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I have a folder myfolder that contains a huge hierarchy of files/folders.
How to find all executable files within this folder?

On Ubuntu this works: find . -executable -type f

But Mac OS X Mavericks (which also uses bash) fails to get it:

find: -executable: unknown primary or operator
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up vote 6 down vote accepted

This will find all files (not symlinks) with the executable bit set:

find . -perm +111 -type f

This will also find symlinks (which are often equally important)

find . -perm +111 -type f -or -type l

Here's how the command works if its not obvious:

  • find is obviously the find program (:
  • . refers to the directory to start finding in (. = current directory)
  • -perm +111 = with any of the executable bits set (+ means "any of these bits", 111 is the octal for the executable bit on owner, group and anybody)
  • -type f means the type is a file
  • -or boolean OR
  • -type l means the type is a symbolic link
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You can use -L instead of -or -type l to cause any stat calls made by find to return the stats of the file linked to, not the link itself. – Ian C. Jan 8 '14 at 7:27
The problem I found with this approach is that any file can have the run permission. For example, after you download some text file from Windows, the permission is messed up. – Ivan Z. Xiao Oct 16 '14 at 20:54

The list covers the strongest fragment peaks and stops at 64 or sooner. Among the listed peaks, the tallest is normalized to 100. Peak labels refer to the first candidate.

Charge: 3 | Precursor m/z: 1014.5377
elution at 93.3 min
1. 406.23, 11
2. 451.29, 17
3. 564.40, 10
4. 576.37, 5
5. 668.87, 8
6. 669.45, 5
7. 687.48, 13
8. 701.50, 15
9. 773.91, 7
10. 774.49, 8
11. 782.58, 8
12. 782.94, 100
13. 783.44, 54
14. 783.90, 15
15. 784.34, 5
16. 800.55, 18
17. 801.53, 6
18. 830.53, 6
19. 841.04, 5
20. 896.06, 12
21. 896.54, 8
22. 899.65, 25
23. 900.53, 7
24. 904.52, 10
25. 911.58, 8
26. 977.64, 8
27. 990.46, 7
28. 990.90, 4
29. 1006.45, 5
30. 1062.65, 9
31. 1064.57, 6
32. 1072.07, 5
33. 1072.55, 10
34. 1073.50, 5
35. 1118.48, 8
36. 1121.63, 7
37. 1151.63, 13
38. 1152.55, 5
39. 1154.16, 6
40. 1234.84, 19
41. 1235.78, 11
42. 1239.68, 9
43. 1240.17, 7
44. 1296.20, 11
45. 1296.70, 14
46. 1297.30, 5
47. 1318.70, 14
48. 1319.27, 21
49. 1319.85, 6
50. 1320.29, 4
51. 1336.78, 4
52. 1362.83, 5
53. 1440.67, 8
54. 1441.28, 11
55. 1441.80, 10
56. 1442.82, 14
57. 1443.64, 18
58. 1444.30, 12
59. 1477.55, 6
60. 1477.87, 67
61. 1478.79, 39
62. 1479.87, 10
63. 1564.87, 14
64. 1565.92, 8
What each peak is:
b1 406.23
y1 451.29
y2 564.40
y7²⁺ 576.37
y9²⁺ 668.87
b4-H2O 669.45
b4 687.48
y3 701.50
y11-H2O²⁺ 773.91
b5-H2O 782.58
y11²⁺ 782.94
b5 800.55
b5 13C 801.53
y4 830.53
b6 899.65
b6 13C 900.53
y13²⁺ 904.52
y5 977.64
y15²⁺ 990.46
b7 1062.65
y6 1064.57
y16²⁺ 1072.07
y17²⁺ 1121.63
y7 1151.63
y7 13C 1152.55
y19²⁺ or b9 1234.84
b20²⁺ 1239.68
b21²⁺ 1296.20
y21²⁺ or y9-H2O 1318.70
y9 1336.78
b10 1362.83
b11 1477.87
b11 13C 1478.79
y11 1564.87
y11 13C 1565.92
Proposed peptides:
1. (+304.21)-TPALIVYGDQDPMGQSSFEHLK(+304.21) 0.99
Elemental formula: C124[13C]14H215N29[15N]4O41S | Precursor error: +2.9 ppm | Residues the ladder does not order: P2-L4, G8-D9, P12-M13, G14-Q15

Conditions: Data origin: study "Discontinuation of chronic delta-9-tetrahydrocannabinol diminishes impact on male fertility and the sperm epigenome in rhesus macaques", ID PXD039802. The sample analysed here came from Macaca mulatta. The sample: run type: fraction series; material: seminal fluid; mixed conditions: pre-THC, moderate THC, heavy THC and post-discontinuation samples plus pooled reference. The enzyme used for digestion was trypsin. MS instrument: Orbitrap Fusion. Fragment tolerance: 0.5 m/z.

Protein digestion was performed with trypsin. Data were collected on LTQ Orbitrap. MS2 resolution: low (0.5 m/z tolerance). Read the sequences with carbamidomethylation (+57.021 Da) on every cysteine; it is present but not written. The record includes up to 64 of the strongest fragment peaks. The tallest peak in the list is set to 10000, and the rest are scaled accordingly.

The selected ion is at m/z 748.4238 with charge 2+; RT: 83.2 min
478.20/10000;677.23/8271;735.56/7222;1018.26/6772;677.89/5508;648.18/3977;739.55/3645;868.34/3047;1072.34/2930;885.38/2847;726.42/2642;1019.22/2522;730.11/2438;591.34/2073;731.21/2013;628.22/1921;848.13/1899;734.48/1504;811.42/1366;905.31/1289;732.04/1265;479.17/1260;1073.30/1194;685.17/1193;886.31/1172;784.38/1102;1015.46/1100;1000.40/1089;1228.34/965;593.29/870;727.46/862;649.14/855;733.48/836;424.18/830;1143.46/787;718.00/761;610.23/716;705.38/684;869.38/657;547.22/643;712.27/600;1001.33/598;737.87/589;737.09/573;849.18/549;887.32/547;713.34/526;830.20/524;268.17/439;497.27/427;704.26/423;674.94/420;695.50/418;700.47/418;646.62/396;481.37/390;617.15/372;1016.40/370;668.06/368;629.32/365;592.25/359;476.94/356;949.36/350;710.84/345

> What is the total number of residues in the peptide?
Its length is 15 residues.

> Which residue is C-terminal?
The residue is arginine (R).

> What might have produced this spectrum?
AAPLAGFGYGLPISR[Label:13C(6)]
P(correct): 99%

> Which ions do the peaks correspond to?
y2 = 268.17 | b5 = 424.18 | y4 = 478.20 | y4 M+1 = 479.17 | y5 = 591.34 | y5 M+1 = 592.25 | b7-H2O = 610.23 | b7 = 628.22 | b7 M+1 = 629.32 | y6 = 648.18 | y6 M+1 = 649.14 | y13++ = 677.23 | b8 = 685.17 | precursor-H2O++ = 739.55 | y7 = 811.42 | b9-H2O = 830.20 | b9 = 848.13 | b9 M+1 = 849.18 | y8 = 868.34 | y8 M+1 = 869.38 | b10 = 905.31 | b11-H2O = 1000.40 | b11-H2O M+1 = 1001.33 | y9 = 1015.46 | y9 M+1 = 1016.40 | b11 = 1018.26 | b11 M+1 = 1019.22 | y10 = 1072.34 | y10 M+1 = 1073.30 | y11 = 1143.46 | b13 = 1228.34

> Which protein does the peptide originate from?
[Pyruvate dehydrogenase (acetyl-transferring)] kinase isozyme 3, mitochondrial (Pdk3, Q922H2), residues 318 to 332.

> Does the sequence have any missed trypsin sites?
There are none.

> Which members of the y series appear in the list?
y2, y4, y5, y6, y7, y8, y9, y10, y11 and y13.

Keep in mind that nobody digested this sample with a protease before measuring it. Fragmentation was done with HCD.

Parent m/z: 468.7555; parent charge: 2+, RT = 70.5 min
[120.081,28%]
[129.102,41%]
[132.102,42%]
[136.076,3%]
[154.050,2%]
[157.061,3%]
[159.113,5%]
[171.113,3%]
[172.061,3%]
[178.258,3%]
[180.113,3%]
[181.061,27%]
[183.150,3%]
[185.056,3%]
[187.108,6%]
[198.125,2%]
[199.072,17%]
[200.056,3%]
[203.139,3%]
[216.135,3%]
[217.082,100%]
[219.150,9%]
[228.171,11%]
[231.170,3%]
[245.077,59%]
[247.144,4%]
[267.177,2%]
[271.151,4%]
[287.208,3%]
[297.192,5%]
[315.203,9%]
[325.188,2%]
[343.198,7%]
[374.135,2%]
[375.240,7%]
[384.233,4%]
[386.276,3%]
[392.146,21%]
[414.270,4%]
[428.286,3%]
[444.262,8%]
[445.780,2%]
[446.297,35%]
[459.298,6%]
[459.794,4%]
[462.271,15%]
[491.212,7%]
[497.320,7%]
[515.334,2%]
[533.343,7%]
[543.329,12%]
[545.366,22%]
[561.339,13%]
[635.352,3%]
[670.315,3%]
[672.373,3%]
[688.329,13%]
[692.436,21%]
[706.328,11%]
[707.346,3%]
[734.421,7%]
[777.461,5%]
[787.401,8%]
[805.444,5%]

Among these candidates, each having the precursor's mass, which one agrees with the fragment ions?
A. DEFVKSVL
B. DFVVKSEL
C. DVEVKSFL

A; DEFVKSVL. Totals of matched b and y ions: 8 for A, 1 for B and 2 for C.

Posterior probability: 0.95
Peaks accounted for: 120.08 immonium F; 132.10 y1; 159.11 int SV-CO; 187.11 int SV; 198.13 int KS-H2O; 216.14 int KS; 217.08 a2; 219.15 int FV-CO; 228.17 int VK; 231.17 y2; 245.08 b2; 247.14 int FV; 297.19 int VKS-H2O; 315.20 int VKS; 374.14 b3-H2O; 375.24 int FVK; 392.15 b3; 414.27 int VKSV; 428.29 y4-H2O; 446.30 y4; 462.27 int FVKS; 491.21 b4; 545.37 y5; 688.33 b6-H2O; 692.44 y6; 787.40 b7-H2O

From the man page for find in OS X:

 -perm [-|+]mode
         The mode may be either symbolic (see chmod(1)) or an octal number.  If the mode is symbolic, a
         starting value of zero is assumed and the mode sets or clears permissions without regard to the
         process' file mode creation mask.  If the mode is octal, only bits 07777 (S_ISUID | S_ISGID |
         S_ISTXT | S_IRWXU | S_IRWXG | S_IRWXO) of the file's mode bits participate in the comparison.
         If the mode is preceded by a dash (``-''), this primary evaluates to true if at least all of
         the bits in the mode are set in the file's mode bits.  If the mode is preceded by a plus
         (``+''), this primary evaluates to true if any of the bits in the mode are set in the file's
         mode bits.  Otherwise, this primary evaluates to true if the bits in the mode exactly match the
         file's mode bits.  Note, the first character of a symbolic mode may not be a dash (``-'').

So you need:

find . -type f -perm +0111 -print

Remember that OS X is BSD-based, not Linux based, so the Gnu commands you're used to in Linux distributions (of which find is one of them) aren't necessarily the same as they are in OS X. This isn't a shell difference, it's an operating system/operating system utility tools difference.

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I couldn't make Ian's answer work (10.6.8), but, the following gave the expected results:

find . -type f -perm +0111 -print

edit update

This seems to work as well!

find . -type f -perm +ugo+x -print

I guess the "x" is meaningless without the user/group/other specifiers.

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Symbolic syntax must be new -- thanks for pointing that out. I updated my answer so it uses octals and is backwards compatible with older OS X versions. – Ian C. Jan 8 '14 at 7:26
Oddly enough, that section of the 10.6 manpage is exactly the same as what you quoted.... which was enough to make me dig a little deeper and see what the heck was going on. Amended my response above. – Kent Jan 8 '14 at 7:49
Conclusion: BDS command syntax is weird. – Ian C. Jan 8 '14 at 7:54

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